As temperatures begin to drop, it is a good time to review a few simple steps to keep your water lines from freezing. Frozen pipes can cause damage to your property and cause a major inconvenience. They can also be expensive to repair.
Most frozen lines occur on private property and are the responsibility of the homeowner.
Winterization Water Tips
Disconnect and drain outdoor hoses.
Detaching the hose allows water to drain from the pipe. Otherwise, a single hard, overnight freeze can burst either the faucet or the pipe it’s connected to.
Insulate pipes or faucets in unheated areas.
If you have pipes in an unheated garage or a cold crawl space under the house, wrap the water pipes before temperatures decline. Hardware or building supply stores will have good wrapping materials available.
Seal off access doors, air vents, and cracks.
Repair broken basement windows. Winter winds whistling through overlooked openings can quickly freeze exposed water pipes. Don’t plug air vents that your furnace or water heater need for good combustion.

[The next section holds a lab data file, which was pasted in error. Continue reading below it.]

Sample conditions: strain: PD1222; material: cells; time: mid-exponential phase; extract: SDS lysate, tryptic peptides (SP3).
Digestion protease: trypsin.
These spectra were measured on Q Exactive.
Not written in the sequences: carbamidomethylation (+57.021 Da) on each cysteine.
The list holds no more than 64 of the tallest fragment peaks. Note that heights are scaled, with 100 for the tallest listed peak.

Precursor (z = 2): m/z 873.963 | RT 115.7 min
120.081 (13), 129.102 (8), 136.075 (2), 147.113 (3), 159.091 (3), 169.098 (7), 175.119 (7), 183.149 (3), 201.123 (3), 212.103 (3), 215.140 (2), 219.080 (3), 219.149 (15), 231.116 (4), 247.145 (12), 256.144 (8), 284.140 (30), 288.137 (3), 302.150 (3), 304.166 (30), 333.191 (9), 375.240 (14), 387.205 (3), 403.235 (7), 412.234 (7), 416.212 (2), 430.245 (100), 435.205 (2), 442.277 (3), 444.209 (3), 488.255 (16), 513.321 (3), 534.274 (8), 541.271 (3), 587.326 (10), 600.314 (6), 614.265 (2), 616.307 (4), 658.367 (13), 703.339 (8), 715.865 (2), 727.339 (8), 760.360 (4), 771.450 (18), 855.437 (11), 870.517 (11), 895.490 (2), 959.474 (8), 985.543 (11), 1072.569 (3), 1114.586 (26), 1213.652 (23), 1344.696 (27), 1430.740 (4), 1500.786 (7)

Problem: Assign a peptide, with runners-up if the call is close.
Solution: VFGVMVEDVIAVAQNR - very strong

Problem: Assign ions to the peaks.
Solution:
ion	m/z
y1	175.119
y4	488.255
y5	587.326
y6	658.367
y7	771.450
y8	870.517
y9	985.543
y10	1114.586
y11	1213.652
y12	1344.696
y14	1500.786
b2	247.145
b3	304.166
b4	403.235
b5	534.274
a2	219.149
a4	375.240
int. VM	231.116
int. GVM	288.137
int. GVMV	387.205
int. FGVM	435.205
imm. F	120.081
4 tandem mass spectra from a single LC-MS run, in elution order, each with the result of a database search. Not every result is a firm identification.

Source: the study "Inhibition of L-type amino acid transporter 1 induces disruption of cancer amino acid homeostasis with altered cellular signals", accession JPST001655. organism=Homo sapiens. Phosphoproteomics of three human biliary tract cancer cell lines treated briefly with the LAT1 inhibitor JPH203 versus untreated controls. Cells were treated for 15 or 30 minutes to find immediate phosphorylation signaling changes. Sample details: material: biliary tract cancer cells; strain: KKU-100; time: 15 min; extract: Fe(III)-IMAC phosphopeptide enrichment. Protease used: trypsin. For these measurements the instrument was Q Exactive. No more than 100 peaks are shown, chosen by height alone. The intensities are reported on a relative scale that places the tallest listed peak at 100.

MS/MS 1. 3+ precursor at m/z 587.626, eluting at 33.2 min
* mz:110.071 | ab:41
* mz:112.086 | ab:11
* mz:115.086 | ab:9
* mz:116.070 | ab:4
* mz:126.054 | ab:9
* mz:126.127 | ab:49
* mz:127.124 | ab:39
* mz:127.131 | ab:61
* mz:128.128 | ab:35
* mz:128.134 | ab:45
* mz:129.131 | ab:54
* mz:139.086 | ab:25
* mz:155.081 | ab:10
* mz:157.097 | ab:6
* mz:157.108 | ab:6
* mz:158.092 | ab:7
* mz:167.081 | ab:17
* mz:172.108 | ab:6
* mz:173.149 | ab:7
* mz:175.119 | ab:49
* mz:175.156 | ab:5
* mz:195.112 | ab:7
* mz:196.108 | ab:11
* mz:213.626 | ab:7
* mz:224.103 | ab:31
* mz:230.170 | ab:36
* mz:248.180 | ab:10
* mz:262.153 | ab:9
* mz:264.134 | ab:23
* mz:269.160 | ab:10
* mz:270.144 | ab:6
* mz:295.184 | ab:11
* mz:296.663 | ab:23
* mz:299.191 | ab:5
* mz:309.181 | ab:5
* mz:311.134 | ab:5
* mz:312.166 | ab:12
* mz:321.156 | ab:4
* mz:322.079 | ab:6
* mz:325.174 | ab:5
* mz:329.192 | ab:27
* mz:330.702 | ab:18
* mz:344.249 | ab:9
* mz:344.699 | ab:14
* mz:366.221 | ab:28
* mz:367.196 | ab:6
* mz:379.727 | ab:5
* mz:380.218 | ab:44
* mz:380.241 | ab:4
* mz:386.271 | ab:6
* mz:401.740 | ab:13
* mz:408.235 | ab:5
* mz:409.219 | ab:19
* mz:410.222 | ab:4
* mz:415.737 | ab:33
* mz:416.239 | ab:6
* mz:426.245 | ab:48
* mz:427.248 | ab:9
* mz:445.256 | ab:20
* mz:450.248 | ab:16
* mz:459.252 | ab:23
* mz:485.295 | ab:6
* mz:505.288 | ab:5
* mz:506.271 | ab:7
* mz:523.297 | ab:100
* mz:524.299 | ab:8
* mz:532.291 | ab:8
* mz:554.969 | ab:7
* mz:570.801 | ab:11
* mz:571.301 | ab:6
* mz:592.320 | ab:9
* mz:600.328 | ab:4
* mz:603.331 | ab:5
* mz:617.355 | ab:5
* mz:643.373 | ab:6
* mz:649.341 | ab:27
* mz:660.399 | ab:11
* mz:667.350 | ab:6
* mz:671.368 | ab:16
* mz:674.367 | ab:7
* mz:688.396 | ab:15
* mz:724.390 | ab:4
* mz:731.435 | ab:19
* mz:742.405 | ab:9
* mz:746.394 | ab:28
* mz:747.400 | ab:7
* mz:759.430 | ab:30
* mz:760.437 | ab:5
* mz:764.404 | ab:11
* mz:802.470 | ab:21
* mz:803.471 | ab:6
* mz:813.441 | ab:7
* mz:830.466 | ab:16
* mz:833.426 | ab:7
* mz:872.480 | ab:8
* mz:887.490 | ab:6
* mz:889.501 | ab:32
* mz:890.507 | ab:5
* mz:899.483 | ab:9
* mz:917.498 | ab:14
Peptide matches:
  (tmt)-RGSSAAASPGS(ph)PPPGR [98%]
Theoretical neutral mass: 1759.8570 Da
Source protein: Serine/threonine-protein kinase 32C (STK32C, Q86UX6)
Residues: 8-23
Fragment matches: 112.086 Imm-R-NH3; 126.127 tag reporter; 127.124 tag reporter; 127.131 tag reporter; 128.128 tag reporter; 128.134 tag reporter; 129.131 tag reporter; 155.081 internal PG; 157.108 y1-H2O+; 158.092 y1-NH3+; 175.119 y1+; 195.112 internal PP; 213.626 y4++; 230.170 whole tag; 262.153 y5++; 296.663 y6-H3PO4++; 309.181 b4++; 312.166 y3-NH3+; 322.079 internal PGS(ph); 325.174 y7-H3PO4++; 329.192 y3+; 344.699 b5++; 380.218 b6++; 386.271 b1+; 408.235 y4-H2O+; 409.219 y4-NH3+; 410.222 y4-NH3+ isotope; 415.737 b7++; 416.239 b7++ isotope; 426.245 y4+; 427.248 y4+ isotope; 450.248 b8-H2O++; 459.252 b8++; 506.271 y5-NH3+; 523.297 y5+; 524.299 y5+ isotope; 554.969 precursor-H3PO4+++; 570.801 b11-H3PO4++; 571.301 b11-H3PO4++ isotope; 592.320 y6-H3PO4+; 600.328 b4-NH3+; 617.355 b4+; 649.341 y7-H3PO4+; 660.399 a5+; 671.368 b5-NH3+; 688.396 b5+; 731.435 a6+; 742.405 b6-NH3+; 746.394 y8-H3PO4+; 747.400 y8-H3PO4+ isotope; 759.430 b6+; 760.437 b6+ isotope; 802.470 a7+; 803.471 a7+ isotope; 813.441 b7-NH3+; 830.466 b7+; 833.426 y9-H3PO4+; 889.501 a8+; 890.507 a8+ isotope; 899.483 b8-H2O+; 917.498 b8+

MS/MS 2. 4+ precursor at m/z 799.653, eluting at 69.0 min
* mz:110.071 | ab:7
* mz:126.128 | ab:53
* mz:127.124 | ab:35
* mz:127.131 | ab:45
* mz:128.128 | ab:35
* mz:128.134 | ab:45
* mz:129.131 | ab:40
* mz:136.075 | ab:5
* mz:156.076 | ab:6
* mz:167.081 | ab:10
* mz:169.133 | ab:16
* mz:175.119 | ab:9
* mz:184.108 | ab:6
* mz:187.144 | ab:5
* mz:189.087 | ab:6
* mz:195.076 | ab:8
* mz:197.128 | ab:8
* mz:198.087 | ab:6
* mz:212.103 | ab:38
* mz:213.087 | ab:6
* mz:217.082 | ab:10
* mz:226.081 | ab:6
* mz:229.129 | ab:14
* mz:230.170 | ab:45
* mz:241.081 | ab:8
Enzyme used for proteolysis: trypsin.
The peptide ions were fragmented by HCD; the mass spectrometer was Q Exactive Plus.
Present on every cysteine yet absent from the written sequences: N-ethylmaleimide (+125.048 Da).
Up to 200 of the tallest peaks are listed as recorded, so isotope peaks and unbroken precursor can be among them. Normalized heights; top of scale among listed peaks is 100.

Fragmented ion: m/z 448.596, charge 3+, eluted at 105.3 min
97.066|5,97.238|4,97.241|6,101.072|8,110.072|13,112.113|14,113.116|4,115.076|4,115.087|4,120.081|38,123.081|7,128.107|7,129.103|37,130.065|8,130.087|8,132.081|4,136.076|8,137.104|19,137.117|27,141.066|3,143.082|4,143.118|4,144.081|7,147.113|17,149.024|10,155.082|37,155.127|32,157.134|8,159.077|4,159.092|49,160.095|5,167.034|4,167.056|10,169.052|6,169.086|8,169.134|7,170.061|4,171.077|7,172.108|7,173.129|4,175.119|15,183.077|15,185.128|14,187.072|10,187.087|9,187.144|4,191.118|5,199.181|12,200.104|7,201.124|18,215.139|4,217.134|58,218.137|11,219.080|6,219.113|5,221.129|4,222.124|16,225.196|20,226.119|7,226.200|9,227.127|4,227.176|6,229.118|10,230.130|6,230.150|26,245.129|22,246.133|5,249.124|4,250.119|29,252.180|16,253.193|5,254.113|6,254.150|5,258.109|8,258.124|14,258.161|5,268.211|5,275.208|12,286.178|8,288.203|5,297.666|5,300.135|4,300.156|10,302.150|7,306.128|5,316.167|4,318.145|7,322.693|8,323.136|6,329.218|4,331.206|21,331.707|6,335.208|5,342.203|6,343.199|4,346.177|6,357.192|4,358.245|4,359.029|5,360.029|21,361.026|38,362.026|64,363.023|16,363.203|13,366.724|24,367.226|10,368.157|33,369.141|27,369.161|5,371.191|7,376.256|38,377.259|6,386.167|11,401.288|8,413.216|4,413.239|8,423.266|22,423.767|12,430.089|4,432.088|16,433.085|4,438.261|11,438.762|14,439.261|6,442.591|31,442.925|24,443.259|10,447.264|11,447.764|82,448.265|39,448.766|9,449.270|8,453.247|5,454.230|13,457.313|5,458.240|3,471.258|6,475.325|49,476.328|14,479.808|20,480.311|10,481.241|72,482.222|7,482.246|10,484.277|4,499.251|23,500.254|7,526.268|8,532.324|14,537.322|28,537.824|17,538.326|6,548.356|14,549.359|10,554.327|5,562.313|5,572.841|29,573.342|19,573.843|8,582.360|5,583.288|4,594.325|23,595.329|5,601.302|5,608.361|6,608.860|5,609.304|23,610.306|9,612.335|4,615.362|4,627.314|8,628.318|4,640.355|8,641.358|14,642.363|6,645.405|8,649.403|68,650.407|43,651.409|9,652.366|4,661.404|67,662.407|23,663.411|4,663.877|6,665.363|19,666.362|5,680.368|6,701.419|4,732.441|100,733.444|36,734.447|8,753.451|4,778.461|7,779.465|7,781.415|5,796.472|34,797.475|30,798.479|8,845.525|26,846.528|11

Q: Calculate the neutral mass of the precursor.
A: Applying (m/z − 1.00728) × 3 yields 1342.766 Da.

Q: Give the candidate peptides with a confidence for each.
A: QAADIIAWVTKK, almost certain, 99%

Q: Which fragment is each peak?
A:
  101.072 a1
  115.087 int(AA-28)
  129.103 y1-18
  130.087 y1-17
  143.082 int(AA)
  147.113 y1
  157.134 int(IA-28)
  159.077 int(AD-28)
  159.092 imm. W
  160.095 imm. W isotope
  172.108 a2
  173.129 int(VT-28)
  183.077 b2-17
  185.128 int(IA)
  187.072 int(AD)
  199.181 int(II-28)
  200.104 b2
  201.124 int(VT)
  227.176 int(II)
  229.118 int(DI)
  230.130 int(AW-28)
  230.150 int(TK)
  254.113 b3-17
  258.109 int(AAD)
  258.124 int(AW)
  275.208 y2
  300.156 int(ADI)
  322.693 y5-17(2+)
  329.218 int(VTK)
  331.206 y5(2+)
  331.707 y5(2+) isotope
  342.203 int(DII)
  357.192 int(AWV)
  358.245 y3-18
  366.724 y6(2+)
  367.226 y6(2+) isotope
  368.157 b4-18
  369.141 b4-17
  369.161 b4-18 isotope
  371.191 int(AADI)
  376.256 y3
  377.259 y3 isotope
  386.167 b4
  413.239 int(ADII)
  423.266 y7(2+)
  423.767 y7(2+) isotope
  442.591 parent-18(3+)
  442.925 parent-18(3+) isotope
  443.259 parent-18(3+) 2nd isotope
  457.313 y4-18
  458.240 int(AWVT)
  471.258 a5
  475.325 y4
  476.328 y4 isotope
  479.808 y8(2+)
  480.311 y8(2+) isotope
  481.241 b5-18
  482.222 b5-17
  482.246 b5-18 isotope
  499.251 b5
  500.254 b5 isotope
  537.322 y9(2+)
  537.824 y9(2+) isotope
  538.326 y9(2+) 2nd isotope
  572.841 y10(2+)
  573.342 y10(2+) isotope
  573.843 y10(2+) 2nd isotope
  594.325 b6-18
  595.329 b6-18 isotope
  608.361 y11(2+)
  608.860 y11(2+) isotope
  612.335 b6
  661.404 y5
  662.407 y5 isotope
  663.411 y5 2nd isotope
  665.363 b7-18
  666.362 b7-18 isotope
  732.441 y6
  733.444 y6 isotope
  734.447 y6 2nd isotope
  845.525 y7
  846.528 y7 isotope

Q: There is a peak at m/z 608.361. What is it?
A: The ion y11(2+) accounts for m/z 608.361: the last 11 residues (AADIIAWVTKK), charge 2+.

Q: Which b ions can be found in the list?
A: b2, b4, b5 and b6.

Find the master shut-off valve.
Most likely it’s where the water line comes into the basement or crawl space from the street. If a pipe bursts anywhere in the house, this valve can turn off the water.
Leave a pencil-lead-thin stream of water flowing.
A small flow of water running from a bathroom or kitchen faucet during the worst of the cold spell can help prevent faucets or water service lines from freezing. The water should be left running through the pipe susceptible to freezing. You can also leave your cabinet doors open to allow the heat of the house to help keep your pipes from freezing. When away from home for several days, turn the water off and drain the outside faucets or leave the heating system inside your home to keep the pipes warm.
If freezing weather temperatures do cause a frozen water line on your property, you can contact a plumber or a private contractor to thaw your lines. If you choose to thaw them yourself, here are some tips to help:
Thawing Frozen Pipes
- Apply heat in the general area by increasing the room temperature where the pipes are exposed (basement, crawlspace, recreation room).
- Place a portable heater in the room(s).
- Use a heating blanket/pad – available at most hardware or plumbing stores.
- Do not stand in water while using electric appliances.
*This post originally appeared on the City of Cleveland’s Water Department Website, www.clevelandwater.com.